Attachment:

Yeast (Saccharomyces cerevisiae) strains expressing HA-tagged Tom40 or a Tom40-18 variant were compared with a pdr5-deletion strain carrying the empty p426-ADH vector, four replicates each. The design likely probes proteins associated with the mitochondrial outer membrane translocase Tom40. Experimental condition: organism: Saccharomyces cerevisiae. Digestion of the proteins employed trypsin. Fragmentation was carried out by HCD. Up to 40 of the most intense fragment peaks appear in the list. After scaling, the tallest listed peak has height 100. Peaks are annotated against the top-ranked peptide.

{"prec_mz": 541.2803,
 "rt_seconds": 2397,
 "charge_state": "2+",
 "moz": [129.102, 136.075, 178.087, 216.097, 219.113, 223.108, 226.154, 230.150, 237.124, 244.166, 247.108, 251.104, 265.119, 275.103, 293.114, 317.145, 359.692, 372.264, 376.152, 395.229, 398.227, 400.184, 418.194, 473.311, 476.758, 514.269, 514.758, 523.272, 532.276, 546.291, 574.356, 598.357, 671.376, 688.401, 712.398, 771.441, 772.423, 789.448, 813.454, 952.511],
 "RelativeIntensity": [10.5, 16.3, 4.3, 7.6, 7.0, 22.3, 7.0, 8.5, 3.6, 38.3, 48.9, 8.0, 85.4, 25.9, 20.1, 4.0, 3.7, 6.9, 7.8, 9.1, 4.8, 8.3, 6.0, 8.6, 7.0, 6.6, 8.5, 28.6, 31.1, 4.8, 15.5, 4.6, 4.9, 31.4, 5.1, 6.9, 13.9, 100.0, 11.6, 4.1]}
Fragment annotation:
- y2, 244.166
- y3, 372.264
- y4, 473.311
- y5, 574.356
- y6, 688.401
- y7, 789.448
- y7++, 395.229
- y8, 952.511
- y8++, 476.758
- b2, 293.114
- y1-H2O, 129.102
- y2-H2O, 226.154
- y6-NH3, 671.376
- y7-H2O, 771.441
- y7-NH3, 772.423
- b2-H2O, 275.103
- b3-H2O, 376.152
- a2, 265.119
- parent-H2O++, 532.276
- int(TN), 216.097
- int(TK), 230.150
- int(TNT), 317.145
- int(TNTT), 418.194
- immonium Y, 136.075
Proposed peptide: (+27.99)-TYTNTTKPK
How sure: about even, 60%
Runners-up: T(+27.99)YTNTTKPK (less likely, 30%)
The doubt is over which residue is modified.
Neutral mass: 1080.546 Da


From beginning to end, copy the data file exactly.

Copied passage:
Yeast (Saccharomyces cerevisiae) strains expressing HA-tagged Tom40 or a Tom40-18 variant were compared with a pdr5-deletion strain carrying the empty p426-ADH vector, four replicates each. The design likely probes proteins associated with the mitochondrial outer membrane translocase Tom40. Experimental condition: organism: Saccharomyces cerevisiae. Digestion of the proteins employed trypsin. Fragmentation was carried out by HCD. Up to 40 of the most intense fragment peaks appear in the list. After scaling, the tallest listed peak has height 100. Peaks are annotated against the top-ranked peptide.

{"prec_mz": 541.2803,
 "rt_seconds": 2397,
 "charge_state": "2+",
 "moz": [129.102, 136.075, 178.087, 216.097, 219.113, 223.108, 226.154, 230.150, 237.124, 244.166, 247.108, 251.104, 265.119, 275.103, 293.114, 317.145, 359.692, 372.264, 376.152, 395.229, 398.227, 400.184, 418.194, 473.311, 476.758, 514.269, 514.758, 523.272, 532.276, 546.291, 574.356, 598.357, 671.376, 688.401, 712.398, 771.441, 772.423, 789.448, 813.454, 952.511],
 "RelativeIntensity": [10.5, 16.3, 4.3, 7.6, 7.0, 22.3, 7.0, 8.5, 3.6, 38.3, 48.9, 8.0, 85.4, 25.9, 20.1, 4.0, 3.7, 6.9, 7.8, 9.1, 4.8, 8.3, 6.0, 8.6, 7.0, 6.6, 8.5, 28.6, 31.1, 4.8, 15.5, 4.6, 4.9, 31.4, 5.1, 6.9, 13.9, 100.0, 11.6, 4.1]}
Fragment annotation:
- y2, 244.166
- y3, 372.264
- y4, 473.311
- y5, 574.356
- y6, 688.401
- y7, 789.448
- y7++, 395.229
- y8, 952.511
- y8++, 476.758
- b2, 293.114
- y1-H2O, 129.102
- y2-H2O, 226.154
- y6-NH3, 671.376
- y7-H2O, 771.441
- y7-NH3, 772.423
- b2-H2O, 275.103
- b3-H2O, 376.152
- a2, 265.119
- parent-H2O++, 532.276
- int(TN), 216.097
- int(TK), 230.150
- int(TNT), 317.145
- int(TNTT), 418.194
- immonium Y, 136.075
Proposed peptide: (+27.99)-TYTNTTKPK
How sure: about even, 60%
Runners-up: T(+27.99)YTNTTKPK (less likely, 30%)
The doubt is over which residue is modified.
Neutral mass: 1080.546 Da